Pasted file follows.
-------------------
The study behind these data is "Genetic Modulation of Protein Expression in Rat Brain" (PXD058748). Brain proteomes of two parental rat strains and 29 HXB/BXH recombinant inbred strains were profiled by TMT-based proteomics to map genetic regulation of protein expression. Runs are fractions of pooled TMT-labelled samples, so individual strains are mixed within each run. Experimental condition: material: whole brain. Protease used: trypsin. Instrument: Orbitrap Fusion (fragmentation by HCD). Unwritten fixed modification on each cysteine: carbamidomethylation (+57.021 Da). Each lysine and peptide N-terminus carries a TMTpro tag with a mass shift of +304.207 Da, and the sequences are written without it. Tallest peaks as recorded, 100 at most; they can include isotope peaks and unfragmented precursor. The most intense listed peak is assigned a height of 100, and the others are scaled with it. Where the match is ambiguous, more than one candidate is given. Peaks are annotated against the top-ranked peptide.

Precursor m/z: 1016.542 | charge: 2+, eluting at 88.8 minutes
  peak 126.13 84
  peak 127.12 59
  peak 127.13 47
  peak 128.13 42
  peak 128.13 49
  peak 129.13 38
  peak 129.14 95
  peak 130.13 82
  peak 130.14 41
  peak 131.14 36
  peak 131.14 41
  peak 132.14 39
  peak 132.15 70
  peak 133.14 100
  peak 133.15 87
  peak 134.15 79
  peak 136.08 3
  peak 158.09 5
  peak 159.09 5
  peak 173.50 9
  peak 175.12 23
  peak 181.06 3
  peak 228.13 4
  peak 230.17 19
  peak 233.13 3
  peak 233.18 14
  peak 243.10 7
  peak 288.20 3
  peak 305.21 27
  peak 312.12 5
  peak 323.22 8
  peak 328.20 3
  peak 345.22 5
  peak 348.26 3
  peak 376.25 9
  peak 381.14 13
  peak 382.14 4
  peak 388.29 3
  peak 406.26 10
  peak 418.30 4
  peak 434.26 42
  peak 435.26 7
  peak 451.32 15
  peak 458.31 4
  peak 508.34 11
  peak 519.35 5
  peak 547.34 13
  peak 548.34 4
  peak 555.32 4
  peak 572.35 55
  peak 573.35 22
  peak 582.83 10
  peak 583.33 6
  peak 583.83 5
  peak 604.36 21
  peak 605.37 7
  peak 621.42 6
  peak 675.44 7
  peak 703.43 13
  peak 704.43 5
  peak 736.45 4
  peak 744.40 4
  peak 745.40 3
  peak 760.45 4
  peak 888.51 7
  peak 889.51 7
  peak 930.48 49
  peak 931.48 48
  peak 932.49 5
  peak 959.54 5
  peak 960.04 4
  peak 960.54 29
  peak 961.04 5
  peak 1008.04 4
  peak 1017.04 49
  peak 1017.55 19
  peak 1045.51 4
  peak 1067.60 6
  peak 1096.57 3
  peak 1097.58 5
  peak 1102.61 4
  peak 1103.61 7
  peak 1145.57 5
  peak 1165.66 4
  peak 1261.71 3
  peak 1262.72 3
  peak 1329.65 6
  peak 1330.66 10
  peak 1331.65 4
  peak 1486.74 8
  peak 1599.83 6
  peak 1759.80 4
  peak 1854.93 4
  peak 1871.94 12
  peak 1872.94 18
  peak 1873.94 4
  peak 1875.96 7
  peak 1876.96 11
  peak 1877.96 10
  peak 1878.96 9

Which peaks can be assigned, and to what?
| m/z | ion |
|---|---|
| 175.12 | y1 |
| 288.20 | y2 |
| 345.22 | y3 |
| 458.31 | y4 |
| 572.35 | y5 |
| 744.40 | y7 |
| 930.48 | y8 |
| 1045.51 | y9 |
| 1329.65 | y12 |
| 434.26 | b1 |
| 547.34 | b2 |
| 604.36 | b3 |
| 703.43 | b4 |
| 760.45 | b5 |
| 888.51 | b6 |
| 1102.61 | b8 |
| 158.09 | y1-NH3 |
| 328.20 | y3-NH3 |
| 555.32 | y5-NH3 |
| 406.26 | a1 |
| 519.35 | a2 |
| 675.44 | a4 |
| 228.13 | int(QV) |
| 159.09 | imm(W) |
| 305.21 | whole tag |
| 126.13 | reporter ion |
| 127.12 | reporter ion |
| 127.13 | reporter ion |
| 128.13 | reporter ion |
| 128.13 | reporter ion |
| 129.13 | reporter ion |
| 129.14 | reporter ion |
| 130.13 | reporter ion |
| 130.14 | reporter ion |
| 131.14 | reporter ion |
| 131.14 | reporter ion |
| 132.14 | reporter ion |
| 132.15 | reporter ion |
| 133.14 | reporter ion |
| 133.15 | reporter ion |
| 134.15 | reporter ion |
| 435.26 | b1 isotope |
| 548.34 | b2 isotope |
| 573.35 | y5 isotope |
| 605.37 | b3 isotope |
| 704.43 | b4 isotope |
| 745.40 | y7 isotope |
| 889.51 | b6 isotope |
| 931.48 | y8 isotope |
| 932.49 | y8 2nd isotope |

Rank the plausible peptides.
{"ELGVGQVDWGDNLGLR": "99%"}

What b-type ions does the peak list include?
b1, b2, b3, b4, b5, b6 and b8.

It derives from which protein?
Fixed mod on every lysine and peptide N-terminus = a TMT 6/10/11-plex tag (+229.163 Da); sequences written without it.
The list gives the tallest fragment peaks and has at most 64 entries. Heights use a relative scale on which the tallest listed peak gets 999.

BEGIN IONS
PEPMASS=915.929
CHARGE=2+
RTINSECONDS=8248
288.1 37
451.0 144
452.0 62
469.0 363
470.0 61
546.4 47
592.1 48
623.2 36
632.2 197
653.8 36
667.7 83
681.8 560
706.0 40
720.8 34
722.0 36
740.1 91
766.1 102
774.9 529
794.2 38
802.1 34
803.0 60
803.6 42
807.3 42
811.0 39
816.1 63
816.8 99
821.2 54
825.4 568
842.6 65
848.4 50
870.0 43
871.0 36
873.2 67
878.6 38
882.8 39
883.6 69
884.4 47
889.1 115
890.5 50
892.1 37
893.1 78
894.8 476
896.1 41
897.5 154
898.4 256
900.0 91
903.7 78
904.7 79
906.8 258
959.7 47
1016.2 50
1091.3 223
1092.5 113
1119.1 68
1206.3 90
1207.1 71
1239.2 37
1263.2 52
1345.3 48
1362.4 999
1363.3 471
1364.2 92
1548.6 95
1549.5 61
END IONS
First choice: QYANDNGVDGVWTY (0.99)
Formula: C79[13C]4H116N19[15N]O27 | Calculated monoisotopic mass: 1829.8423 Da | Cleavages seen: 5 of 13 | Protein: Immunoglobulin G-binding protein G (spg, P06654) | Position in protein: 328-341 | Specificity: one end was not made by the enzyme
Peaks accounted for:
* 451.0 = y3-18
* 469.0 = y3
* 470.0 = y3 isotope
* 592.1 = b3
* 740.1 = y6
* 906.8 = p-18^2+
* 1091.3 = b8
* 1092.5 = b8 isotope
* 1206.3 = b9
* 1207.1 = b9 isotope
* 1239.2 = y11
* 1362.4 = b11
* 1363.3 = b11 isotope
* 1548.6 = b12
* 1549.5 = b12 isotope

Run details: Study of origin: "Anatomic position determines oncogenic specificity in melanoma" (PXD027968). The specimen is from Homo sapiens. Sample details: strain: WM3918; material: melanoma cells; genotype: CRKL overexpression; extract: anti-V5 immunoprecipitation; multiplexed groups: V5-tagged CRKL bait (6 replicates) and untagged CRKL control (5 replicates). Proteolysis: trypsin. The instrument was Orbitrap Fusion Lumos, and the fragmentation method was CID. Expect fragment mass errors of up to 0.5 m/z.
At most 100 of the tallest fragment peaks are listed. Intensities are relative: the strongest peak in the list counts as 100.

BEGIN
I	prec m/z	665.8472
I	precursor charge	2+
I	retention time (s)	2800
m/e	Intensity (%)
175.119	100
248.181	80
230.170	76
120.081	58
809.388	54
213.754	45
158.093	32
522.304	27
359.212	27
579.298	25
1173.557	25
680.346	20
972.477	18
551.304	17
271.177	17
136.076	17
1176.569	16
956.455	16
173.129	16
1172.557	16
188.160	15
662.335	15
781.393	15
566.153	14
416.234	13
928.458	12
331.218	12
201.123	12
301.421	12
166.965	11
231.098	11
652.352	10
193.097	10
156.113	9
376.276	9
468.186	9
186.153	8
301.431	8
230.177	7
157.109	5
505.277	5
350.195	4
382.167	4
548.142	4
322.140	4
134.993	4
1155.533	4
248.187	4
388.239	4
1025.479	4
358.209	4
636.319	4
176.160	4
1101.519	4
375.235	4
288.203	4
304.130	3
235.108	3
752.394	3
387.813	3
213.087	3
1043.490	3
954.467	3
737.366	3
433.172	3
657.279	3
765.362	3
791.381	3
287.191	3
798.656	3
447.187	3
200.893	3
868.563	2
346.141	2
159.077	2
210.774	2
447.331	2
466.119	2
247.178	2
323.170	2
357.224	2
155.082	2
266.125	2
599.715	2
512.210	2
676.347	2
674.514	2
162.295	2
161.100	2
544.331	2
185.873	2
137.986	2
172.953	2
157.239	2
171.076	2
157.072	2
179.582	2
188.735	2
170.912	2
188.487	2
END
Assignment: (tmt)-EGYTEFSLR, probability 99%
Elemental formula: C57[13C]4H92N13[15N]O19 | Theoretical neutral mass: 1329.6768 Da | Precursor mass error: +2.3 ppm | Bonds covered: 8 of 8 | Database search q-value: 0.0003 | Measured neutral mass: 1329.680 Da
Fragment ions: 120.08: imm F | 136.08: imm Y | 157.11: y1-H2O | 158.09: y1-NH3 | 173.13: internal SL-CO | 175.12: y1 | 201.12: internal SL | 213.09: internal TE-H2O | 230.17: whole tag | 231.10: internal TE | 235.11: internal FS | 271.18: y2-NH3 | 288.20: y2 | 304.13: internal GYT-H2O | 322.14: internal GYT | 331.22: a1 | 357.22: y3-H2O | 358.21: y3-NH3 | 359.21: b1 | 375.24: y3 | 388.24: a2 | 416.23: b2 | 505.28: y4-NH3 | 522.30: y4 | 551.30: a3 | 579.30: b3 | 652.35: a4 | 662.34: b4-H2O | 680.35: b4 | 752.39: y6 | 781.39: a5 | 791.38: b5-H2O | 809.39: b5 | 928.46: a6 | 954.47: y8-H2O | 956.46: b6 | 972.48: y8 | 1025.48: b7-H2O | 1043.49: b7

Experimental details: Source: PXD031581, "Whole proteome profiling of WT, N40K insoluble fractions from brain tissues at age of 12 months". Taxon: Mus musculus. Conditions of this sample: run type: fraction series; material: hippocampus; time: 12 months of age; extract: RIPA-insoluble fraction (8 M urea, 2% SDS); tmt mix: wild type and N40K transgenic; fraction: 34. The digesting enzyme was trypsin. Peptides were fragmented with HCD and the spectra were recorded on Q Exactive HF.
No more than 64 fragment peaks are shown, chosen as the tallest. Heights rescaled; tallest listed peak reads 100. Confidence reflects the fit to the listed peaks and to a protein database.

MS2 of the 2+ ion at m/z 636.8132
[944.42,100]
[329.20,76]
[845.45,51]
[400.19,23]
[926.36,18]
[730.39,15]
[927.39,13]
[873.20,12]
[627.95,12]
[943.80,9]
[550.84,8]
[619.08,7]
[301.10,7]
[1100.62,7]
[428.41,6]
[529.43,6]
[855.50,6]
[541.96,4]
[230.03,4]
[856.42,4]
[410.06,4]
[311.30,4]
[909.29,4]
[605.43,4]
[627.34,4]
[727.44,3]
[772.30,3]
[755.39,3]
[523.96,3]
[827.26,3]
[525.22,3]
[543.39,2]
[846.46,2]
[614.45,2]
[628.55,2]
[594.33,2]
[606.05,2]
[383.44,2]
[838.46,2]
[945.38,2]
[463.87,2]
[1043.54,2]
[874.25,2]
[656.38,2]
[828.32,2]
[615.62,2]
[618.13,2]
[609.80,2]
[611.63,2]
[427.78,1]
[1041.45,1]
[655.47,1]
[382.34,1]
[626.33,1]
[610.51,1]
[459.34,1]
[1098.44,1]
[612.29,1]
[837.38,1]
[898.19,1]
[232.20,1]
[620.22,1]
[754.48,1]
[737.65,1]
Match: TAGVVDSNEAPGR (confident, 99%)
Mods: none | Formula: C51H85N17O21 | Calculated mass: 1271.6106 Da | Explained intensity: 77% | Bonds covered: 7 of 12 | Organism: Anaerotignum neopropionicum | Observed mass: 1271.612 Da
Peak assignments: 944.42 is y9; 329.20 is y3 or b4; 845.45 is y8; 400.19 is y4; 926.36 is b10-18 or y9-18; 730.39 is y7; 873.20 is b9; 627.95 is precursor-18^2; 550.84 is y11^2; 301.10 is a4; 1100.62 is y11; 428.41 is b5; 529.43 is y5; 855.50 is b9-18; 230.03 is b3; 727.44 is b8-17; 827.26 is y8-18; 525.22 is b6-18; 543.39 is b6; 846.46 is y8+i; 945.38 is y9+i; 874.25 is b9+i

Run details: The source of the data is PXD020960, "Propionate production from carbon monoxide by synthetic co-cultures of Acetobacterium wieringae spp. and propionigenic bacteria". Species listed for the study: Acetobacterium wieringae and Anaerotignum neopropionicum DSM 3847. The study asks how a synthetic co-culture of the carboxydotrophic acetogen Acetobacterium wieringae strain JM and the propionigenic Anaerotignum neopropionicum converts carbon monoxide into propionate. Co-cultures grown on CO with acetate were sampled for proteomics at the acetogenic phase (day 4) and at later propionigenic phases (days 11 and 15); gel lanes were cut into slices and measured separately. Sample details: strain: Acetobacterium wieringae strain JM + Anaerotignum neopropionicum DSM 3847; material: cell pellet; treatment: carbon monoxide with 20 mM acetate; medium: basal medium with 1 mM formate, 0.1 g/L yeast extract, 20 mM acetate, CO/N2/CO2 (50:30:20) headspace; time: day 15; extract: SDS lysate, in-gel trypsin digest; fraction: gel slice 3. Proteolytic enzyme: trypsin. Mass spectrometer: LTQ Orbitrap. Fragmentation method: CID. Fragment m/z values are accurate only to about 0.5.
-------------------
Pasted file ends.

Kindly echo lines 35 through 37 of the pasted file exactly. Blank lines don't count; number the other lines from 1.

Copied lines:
  peak 345.22 5
  peak 348.26 3
  peak 376.25 9